Book Review – Every Man Dies Alone

Hans Fallada might not be a name many people know. Even less likely know the name Rudolf Wilhelm Adolf Ditzen. Fallada (the nom de plume of Ditzen) died in Berlin in 1947, shortly after he finished writing his final novel, Every Man Dies Alone. The book was published after his death. It was not translated into English until 2009, which is about when I became aware of it, while working in a bookstore. I heard only a little about it and had no great urge to read it but when I was able to pick up a cheap copy at a library book sale I thought I’d give it a try.

It can be hard to critique a book like Every Man Dies Alone. Fallada wrote it in 24 days after spending time in a Nazi insane asylum. If even a small part of the book is based on his own experiences with the Nazi regime, then he suffered. However, I don’t want to avoid pointing out the books flaws; Fallada was more than a victim, he was a writer and he wrote a book intended to be read. In many ways, it’s clear that the novel is an early draft. The novel edges on sentimentality at times. There is some repetitive language (though it’s hard to say how much of that has to do with translation) and the story frequently shifts from past to present tense and back again. Tense shifts are a fault I suffer from in my own writing so I’m extra attuned to them. I think one more good edit would do this novel wonders.

Yet, while I believe all of those things are important, the story here is much bigger than any editing issue. This is a story about individual resistance, about people standing up against injustice, even in the tiniest of ways.

It isn’t an inspiring story, it’s an honest one. Nothing anyone does in this novel causes the Third Reich to falter. As Geoff Wilkes points out in the excellent Afterword, Hitler and his Nazis were ultimately defeated by outside forces, not internal rebellion. But, and this really is the point of the novel, that internal rebellion is still important. Here’s what Wilkes says:

The fact that they achieve very little material success against the Nazi regime is portrayed as secondary to the idea that they defeat the regime in ideal and even metaphysical terms, by preserving their moral integrity both as individuals, and as representatives of a better Germany who justify the nation’s survival.

The action of the novel follows several characters, all revolving around Otto and Anna Quangel. They are an elderly, working class couple in Berlin in 1940 (the timeline of the novel spans about 1940-1942). The novel opens on a Germany that has just charged into France. The people are celebrating, either because they are genuinely pleased or because they know they will be punished if they appear unhappy with the regime and its victories. The Quangels live a quiet, isolated life, keeping their heads down and worrying about themselves. They receive word that their only son has been killed in service for the Nazi army. They are told that they should be happy that he died a glorious death for the Fuhrer. But they remember their quiet son and his reluctance to join the army and they know that his death is not glorious, that it serves no higher purpose. They begin to launch a two-man campaign against Hitler and the Nazis. Much of this campaign that they follow is based on the true story of Otto and Elise Hampel.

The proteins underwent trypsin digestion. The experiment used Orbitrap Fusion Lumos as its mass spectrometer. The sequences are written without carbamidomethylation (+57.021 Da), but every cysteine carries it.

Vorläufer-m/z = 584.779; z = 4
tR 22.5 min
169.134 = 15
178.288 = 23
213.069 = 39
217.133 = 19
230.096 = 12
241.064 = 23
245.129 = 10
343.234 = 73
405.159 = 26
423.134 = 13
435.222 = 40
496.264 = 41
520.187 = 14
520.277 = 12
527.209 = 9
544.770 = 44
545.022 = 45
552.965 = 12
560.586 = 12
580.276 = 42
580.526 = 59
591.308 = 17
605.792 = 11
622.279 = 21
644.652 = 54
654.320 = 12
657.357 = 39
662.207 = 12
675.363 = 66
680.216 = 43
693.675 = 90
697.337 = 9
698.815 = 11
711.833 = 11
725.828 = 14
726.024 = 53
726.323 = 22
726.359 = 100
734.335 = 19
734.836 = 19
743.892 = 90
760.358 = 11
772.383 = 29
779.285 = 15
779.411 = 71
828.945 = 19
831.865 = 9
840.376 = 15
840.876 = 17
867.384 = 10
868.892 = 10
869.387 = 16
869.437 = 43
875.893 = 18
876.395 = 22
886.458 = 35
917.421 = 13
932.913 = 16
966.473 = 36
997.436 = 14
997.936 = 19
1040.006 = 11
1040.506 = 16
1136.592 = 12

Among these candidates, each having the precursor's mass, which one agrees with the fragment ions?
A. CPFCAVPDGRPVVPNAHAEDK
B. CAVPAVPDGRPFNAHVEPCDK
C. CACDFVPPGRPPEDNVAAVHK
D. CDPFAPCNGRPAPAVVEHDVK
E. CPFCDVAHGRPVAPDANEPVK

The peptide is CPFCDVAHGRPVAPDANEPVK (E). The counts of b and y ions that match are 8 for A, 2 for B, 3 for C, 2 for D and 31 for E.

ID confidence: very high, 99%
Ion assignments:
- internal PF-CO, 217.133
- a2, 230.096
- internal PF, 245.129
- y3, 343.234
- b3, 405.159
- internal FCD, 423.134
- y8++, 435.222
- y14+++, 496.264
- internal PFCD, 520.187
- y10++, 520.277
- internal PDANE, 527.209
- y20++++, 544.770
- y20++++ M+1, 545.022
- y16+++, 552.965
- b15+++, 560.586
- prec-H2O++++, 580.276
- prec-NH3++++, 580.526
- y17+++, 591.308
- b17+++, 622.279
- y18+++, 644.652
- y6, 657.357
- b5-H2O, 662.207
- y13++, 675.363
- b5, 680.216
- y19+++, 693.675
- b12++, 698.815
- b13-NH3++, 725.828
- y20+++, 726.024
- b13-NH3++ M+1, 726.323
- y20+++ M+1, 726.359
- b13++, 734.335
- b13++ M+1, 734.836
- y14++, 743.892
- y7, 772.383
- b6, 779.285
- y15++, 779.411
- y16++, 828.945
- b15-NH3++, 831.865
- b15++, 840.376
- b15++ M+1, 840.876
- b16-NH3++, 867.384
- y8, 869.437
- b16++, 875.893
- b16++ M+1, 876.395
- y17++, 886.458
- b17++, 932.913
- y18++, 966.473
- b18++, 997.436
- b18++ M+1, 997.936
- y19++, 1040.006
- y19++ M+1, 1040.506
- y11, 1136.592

Fallada clearly paints the world of Berlin in the early 1940s and it isn’t a pretty sight. It is an environment where everyone must be on their guard, knowing that anyone, at any time could betray you. It’s an environment where innocence means little once you get on the wrong side of someone powerful, a fact that many of the characters don’t realize until too late. There is an excellent scene between two long-term friends. One man discovers anti-Nazi propaganda and shows it to his friend. As they discuss what to do with it, they begin to distrust each other, to wonder if their friend is attempting to trick them, to turn them over to the Gestapo. “Pale-faced, they stared at each other. They were old friends, going back to school days, but now fear had come between them, and fear had brought mistrust with it.” This, the novel tells us, is the power of the Third Reich, to instill such fear into the common people that they will do anything, betray anyone, let anything slide, only to protect themselves.

It’s easy to look back on Germany in the ‘30s and ‘40s and blame the German people. From our present-day perspective we like to think we could never let that happen, that we are people who would stand up to evil and injustice. Fallada shows us that Germany was full of people much like us, people concerned with taking care of themselves and their loved ones. People who hope that if they keep their mouths shut and don’t draw attention to themselves, they might escape unscathed. In a chapter near the end a young, married couple argue over whether or not they should do something to stand up to the Nazis, some small act of rebellion. They discuss the lives that their future children might live and the wife says, “What have we done to secure a better future? Nothing at all!”

This, I believe, is the argument at the centre of the book. What have we done to change the future? What can we do to ensure that ourselves and our souls are not overcome by the evil of the world? Fallada doesn’t offer excuses for the people in Berlin in the early ’40s. Instead he spreads life out before us, tells us, “This is what it was like. Some of us tried to do something. Some of it was too late. Some of it was very small. But we tried.”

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